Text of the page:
The Student News Site of Texas A&M University - College Station

The Battalion

The Student News Site of Texas A&M University - College Station

The Battalion

The Student News Site of Texas A&M University - College Station

The Battalion

Junior G Wade Taylor IV (4) covers his face after a missed point during Texas A&Ms game against Arkansas on Feb. 20, 2024 at Reed Arena. (Jaime Rowe/The Battalion)
When it rains, it pours
February 24, 2024
Ali Camarillo (2) waiting to see if he got the out during Texas A&Ms game against UIW on Tuesday, Feb. 20, 2024 at Olsen Field. (Hannah Harrison/The Battalion)
Four for four
February 20, 2024
Items from Lt. Col. David Michael Booth, Class of 1964, on display at the Muster Reflections Display in the Memorial Student Center on Wednesday, April 17, 2024. (Chris Swann/The Battalion)
Muster Reflections Display held ahead of ceremony
Hilani Quinones, Assistant News Editor • April 18, 2024

Until April 21, visitors can view personal memorabilia from fallen Aggies who will be honored at the 2024 Muster Ceremony. The Aggie Muster...

Julia Cottrill (42) celebrating a double during Texas A&Ms game against Southeastern Louisiana on Thursday, Feb. 22, 2024 at Davis Diamond. (Hannah Harrison/The Battalion)
Muffled the Mean Green
Shanielle Veazie, Sports Writer • April 17, 2024

Early pitching woes gave Texas A&M softball all the momentum needed to defeat the University of North Texas, 11-1, in a matchup on Wednesday,...

The Highway 6 Band performs while listeners slow dance at The Corner Bar and Rooftop Grill on Sunday, March 24, 2024. (Chris Swann/The Battalion)
'Life is a Highway' (6 Band)
Amy Leigh Steward, Assistant Life & Arts Editor • April 17, 2024

It starts with a guitar riff. Justin Faldyn plays lead, pulling rock and blues out of the strings.  After a beat, comes the beat of the drums,...

Think your music taste somehow makes you different? Opinion writer Isabella Garcia says being unique is an illusion. (Photo by Kyle Heise/The Battalion)
Opinion: The myth of uniqueness
Isabella Garcia, Opinion Writer • April 16, 2024

You’re basic. It’s thought that the term “basic bitch” originated from a 2009 video of Lil Duval standing on a toilet in front of...

Hispanic group protests Vanity Fair stereotype

In the February issue of Vanity Fair magazine, columnist Edna Everage answered a letter from a reader about what she thought of the Spanish language and its use in the real world.
Everage responded with “Who speaks Spanish that you are really desperate to talk to? The help? Your leaf blower?”
Her response criticized the Mexican culture and spurred Texas A&M’s Committee for the Awareness of Mexican-American Culture to host a two- day program Monday and Tuesday in response to the writer’s claims.
CAMAC concluded its efforts Tuesday night by hosting a panel made up of professors and journalists that addressed the negative images of Latinos in the media, how these stereotypes are created and how to deal with them.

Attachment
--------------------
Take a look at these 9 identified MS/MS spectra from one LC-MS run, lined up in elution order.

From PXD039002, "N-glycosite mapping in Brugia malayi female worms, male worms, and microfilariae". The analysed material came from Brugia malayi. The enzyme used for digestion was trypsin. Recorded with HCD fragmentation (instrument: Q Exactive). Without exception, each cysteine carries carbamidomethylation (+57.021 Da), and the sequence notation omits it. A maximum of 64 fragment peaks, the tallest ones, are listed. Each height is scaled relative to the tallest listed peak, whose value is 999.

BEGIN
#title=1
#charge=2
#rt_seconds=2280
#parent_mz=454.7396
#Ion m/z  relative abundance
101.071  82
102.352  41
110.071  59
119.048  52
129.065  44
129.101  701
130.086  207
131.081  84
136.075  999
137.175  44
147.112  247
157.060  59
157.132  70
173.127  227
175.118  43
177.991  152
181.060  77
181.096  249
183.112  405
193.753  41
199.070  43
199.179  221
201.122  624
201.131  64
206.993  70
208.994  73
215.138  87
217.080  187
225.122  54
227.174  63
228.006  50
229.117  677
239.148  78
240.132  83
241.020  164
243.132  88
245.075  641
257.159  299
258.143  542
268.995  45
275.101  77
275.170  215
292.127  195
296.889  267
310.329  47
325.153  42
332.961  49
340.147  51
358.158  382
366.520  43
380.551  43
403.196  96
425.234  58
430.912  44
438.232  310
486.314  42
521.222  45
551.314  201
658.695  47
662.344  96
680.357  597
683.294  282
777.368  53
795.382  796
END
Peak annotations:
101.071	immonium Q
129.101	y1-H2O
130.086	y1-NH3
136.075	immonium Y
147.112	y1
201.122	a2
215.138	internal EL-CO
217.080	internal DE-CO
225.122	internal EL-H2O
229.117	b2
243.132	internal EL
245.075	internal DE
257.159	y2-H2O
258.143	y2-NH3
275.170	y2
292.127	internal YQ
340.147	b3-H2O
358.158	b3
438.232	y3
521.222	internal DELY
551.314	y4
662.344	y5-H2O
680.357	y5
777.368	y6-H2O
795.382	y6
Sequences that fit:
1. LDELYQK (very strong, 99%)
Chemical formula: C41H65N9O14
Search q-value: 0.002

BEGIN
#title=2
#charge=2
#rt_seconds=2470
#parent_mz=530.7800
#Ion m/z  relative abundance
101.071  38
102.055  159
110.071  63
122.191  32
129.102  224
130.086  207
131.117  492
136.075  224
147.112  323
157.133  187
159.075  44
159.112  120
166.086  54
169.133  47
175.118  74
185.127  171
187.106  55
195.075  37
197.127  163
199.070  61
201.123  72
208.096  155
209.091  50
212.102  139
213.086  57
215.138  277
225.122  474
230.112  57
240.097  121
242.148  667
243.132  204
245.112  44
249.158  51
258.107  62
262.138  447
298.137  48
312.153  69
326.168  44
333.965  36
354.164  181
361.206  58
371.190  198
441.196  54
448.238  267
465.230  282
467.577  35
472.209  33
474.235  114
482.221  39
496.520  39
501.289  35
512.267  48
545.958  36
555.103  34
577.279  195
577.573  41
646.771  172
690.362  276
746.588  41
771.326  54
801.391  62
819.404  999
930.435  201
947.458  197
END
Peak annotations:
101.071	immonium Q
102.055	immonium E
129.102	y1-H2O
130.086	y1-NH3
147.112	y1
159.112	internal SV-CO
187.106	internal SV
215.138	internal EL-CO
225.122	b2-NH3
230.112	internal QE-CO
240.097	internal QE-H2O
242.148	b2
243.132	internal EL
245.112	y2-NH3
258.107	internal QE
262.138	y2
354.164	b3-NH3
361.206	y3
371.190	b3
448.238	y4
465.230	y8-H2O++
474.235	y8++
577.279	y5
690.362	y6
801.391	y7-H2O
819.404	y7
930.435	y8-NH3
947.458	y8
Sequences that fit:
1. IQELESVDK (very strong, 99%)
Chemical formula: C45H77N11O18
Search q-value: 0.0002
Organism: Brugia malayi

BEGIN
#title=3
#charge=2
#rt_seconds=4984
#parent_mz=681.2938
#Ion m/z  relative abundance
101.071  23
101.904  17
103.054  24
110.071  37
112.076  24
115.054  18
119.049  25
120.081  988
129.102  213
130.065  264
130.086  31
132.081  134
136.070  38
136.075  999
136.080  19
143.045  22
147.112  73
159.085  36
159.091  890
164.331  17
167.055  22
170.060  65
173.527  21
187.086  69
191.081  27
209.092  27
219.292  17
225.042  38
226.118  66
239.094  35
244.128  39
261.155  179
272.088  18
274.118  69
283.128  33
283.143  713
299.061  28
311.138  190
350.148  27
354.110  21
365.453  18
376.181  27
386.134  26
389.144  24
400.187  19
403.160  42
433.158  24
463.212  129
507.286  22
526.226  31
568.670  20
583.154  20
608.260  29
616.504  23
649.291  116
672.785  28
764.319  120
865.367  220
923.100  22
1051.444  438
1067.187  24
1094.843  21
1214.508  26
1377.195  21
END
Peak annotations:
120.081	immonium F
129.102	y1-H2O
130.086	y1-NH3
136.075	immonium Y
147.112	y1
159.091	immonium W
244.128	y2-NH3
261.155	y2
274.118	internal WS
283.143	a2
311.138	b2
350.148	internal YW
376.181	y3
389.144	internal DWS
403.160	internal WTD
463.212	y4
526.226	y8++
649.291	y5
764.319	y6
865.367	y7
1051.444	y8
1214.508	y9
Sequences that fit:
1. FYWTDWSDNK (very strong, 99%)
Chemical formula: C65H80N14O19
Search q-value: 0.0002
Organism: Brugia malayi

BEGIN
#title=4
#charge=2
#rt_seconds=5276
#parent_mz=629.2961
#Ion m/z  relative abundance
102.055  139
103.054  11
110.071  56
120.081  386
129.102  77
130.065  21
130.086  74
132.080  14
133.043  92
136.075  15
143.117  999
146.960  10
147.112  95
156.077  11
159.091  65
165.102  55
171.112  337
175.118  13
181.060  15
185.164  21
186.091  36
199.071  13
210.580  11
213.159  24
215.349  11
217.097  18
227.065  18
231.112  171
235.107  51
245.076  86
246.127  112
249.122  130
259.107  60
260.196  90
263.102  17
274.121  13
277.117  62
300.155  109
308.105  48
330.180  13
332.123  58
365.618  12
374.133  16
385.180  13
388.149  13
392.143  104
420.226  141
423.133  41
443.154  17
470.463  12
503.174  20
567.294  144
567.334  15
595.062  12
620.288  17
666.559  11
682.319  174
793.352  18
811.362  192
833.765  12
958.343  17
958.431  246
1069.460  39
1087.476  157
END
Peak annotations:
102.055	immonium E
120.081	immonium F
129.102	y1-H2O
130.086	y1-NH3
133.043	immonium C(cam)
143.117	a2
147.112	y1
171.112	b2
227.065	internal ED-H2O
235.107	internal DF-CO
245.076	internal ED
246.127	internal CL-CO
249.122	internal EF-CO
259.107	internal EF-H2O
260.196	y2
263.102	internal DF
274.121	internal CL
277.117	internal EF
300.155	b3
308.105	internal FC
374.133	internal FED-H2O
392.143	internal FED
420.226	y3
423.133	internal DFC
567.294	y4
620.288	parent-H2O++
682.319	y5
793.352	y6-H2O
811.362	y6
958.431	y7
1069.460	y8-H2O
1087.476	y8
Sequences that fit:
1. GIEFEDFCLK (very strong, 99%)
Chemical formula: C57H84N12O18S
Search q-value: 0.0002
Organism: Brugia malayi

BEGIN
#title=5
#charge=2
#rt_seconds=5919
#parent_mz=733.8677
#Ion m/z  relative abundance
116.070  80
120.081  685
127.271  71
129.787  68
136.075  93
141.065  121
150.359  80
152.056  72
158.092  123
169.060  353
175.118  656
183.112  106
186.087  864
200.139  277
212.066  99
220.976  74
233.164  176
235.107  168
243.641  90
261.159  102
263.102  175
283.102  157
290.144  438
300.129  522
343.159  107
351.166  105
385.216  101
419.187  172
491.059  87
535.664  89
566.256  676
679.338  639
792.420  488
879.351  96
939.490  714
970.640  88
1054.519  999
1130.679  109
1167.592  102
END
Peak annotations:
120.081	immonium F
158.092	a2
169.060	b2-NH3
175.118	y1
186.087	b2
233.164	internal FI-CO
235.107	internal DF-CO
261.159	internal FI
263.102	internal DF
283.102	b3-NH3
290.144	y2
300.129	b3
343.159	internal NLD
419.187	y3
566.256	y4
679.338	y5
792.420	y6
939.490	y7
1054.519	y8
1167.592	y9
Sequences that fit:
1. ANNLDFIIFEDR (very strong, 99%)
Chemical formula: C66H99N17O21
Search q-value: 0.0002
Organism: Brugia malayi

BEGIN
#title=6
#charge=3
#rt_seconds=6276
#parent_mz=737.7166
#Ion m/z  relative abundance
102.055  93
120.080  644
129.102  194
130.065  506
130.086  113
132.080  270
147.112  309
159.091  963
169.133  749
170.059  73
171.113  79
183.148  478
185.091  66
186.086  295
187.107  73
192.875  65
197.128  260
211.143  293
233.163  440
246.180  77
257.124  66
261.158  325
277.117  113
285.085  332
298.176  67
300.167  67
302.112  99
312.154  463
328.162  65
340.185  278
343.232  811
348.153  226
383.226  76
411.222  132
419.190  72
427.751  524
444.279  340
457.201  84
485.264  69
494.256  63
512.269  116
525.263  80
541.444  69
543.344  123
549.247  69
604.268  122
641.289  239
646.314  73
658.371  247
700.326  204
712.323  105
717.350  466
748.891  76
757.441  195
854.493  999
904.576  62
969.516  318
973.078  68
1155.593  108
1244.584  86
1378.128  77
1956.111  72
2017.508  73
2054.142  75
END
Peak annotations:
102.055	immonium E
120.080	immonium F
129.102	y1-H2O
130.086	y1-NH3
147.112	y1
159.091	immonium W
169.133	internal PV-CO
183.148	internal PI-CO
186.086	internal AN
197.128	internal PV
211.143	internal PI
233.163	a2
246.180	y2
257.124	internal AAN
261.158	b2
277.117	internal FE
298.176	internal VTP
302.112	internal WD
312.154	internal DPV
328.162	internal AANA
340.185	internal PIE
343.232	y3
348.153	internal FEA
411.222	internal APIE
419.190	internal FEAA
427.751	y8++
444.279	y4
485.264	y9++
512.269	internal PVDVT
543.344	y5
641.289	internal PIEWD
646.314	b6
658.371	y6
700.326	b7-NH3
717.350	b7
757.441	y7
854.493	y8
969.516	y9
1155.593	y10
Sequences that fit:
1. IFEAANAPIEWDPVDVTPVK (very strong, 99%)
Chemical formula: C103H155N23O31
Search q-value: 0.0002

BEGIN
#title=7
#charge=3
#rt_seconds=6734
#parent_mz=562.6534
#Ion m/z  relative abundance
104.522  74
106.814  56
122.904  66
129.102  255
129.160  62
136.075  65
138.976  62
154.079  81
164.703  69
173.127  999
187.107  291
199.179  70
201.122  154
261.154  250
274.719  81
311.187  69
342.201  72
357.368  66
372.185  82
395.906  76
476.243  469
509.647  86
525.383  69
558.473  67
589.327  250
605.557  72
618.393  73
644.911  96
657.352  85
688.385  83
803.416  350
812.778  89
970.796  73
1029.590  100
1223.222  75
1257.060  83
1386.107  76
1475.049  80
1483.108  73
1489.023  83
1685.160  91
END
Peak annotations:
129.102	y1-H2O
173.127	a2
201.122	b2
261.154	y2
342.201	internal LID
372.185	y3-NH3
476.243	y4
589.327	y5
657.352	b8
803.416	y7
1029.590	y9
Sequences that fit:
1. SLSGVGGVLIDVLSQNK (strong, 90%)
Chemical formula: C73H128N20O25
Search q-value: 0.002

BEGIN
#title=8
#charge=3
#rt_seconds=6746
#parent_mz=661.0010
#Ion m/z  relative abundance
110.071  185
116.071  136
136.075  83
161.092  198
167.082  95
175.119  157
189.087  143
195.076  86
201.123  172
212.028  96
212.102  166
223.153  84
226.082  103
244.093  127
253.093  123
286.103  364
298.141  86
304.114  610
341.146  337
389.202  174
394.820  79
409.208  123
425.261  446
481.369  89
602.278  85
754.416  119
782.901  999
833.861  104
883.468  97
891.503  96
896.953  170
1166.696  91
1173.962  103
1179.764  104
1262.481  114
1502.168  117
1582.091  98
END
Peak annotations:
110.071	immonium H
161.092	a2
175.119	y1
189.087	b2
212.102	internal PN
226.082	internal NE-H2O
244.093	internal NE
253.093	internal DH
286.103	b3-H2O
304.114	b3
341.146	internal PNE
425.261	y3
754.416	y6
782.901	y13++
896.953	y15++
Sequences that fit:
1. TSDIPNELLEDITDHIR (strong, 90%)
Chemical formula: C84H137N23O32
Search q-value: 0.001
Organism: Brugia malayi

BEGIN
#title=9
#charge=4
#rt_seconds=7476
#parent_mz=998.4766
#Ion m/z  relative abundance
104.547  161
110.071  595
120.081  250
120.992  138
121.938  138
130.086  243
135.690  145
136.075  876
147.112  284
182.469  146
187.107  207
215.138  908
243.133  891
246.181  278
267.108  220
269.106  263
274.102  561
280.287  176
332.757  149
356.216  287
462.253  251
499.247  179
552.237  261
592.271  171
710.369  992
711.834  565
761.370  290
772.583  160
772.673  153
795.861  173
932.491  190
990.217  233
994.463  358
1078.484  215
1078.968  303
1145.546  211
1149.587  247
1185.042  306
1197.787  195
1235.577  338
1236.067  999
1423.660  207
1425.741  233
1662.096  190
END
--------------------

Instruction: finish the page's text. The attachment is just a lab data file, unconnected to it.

After CAMAC sent a letter to the magazine expressing their offense, the magazine responded with an e-mail apologizing for any “distress the article caused the Latin American community and there was no intention to mock any stereotypes.”
Dr. Manuel Martin-Rodriguez, associate professor in the Department of Modern and Classical Languages and author of works on Chicano literature and Hispanic culture, said the media must not use the ‘get out of jail free’ card, meaning the media uses the same excuse every time a problem arises.
“We must confront and analyze all things that the media puts out there as so-called innocent and fun,” Martin-Rodriguez said. “If we do not, then who will?”
Martin-Rodriguez expressed his concern that more than 30 percent of the Latino population is under 18 so it can be easily influenced by such media pieces in what he calls “Vanity Fairytale”.
Dr. Edward Murguia, associate professor in the A&M Department of Sociology, said joining a group is important because it is the way in which power is gained.
Nora E. Lopez, criminal justice editor at the San Antonio Express News and Region 5 representative for the National Association of Hispanic Journalists, said “diversity is the key because everything is achieved through having people on staff who understand different cultures and being aware of your actions and words.”
CAMAC’s mission is to teach people about the heritage of the Mexican-American culture.
CAMAC is circulating a petition requesting that Vanity Fair run a feature on Mexican literature and philosophy because of the columnist’s claim that “there’s nothing in that language (Spanish) worth reading.”
This is an issue of context and tone, Martin-Rodriguez said. Individuals should not stereotype an entire race of people, especially if they are not a member of that particular group, she said.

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